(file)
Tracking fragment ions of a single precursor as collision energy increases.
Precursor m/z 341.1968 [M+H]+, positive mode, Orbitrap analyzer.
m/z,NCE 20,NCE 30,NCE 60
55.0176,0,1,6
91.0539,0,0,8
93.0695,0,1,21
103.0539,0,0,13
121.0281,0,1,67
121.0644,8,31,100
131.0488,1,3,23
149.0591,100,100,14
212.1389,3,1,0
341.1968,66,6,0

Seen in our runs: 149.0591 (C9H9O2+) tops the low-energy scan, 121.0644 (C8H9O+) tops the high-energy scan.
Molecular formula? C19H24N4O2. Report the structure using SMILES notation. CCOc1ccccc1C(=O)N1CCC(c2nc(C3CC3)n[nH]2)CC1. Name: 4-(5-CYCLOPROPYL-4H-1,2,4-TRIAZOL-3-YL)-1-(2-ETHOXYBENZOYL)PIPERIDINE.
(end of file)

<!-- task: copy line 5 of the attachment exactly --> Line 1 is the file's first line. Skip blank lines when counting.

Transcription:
91.0539,0,0,8